Laser welding with filler material can be done with powder or wire ( see Figure 1). However, the majority of industrial laser welding applications use wire. This article focuses on fiber laser welding with wire. It should be noted that one of the reasons wire is preferred is its lower cost. Usually, powder feedstock is more expensive than wire feedstock for most materials. For example, a typical cost of 0.9 mm diameter Inconel 625 wire is $26/lb compared to $48/lb for powder of the same material. For that reason, powder is primarily used in additive manufacturing applications and not for welding.
Parameters That Determine The Quality Of The Filler Wire Weld
As a multiparameter process, laser welding with filler wire is affected by several conditions which determine quality, process speed and cost.
Welding/filler wire speed: The wire feed rate for a given air gap and plate thickness is an important parameter and is dependent on welding speed, the cross section area of the gap between the joint face and cross sectional area of the filler wire. The relationship is expressed as follows:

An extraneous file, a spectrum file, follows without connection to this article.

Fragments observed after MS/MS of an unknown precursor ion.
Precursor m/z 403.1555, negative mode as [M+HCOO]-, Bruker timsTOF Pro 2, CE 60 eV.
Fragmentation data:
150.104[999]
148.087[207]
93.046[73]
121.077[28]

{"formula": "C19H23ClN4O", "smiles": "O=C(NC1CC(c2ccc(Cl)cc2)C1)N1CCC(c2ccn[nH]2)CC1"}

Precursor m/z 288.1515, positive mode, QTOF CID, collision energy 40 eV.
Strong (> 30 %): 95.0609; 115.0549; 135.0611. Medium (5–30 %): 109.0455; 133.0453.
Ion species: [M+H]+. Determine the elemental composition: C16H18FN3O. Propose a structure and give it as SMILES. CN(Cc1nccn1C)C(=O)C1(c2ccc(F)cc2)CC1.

Wire feed rate (m/min) = welding speed (m/min)*cross section area of gap (mm2)/ cross section area of wire (mm2)
The use of filler wire generally results in a 10 to 20 percent decrease in welding speed, for a given laser power, to compensate for the laser energy that has to be used to melt the wire. Note that the lower speed tradeoff is offset by the increased benefits of utilizing filler wire. But it is important to use the correct filler wire rate. If the filler wire rate is too low the amount of heat generated from the laser beam will affect the wire and the material being welded by being able to melt a larger section on the wire end. This may result in breaking a liquid metal bridge formed during the process and the formation of a drop at the end of the wire and momentary disturbance of the process stability.